Maxymenko points out that Colomb, a Frenchwoman who lives and works in London, uses English as her main working language. “There was a feeling that it is her native language,” he says. His English is less fluent than hers, though it is improving.
Although the two found themselves using the exercise to talk about language and translation, there were other things going on. The environment they were working in—the room itself—was constantly changing as the walls filled up with words. Sticking to the rules meant the pair were forced to slow down the way they spoke and found themselves seeking the simplest ways to say things. “At first, writing each new word on the room’s walls really affected the rhythm of our conversations, especially because we were to change walls for each new word,” Colomb says. “This meant our initial attempts at communicating were quite fragmented as we ran from one wall to the other between most words.”
Although their conversation was forced to move constantly, they could only speak using words that were written on the walls, so early on they were forced to keep up this deliberately unnatural way of writing before speaking. Quite quickly, though, says Colomb, most of the basic words they needed were on the walls: “Soon we only needed to record one word per sentence, then we were increasingly led to rely on our memory of the space and what had happened in previous conversations in order to guess and check if certain words had already been recorded.”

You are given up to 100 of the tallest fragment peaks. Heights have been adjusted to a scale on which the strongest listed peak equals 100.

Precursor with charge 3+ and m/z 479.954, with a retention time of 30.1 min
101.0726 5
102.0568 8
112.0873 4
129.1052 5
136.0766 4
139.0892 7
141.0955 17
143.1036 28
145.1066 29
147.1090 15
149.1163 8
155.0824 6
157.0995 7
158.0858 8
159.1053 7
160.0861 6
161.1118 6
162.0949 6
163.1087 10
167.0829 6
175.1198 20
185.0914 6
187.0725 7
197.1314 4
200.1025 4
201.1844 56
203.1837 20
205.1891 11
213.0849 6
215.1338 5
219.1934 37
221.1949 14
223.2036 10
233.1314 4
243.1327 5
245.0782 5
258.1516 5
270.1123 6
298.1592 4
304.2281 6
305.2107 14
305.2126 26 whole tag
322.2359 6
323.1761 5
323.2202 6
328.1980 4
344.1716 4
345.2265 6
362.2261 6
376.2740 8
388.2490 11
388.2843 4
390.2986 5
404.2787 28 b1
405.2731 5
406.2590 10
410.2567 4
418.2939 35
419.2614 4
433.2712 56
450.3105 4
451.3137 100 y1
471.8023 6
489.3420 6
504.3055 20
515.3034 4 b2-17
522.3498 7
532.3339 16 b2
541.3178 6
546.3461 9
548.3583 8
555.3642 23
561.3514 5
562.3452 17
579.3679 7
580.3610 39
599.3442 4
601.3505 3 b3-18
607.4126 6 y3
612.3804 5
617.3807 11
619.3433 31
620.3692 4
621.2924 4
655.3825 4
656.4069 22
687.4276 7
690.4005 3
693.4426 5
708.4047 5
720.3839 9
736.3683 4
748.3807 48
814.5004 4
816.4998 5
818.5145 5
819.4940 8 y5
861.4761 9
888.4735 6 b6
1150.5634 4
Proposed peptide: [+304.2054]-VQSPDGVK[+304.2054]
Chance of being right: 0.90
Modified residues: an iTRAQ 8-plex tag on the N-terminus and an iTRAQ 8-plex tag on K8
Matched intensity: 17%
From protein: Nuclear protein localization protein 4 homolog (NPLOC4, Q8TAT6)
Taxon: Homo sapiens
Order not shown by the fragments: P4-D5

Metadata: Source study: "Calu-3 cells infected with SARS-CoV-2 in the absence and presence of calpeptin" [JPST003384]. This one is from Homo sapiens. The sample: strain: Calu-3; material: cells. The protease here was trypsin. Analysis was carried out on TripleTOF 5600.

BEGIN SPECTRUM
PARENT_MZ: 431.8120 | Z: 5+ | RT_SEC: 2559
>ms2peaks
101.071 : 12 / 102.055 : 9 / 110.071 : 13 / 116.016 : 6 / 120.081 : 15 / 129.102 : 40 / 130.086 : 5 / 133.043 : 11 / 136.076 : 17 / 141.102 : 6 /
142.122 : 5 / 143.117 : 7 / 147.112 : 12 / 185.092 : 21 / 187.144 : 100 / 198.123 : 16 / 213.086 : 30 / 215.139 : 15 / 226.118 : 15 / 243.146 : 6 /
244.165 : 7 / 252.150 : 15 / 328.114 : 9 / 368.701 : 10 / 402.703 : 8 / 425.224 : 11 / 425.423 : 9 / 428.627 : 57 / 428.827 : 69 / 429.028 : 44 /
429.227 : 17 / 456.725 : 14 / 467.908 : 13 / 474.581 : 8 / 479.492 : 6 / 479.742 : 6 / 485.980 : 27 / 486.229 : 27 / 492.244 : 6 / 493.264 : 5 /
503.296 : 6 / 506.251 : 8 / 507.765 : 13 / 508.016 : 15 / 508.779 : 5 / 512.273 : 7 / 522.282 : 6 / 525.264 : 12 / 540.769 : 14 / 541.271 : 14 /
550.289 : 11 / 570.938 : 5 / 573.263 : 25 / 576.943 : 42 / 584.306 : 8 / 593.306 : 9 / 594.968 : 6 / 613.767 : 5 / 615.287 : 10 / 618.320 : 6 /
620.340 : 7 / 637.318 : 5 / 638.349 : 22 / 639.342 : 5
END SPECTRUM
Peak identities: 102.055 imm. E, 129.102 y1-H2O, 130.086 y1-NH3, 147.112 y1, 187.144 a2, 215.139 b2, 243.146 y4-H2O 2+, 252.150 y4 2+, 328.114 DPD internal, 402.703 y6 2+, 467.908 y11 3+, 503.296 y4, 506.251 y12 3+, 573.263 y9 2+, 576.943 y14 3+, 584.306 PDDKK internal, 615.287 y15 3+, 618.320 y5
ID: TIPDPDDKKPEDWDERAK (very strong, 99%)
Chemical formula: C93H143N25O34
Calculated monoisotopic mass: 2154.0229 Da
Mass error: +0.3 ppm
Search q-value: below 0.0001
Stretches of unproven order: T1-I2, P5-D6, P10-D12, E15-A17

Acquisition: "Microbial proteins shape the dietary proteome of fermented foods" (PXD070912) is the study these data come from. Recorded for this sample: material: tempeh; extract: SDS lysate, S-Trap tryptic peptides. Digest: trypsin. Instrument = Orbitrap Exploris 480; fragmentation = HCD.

The shifting nature of the space—a former retail unit now run by artists Rut Blees Luxembourg and Uta Kögelsberger for just this sort of free experimentation—meant its transformation became a feature of their conversations. “After a couple of hours the walls were already starting to fill up, and from then on we gradually watched the composition’s density and texture evolve, while our writing became smaller and smaller in order to fit new words in,” Colomb says. “In some ways, the room’s progressive evolution displayed a different kind of time.”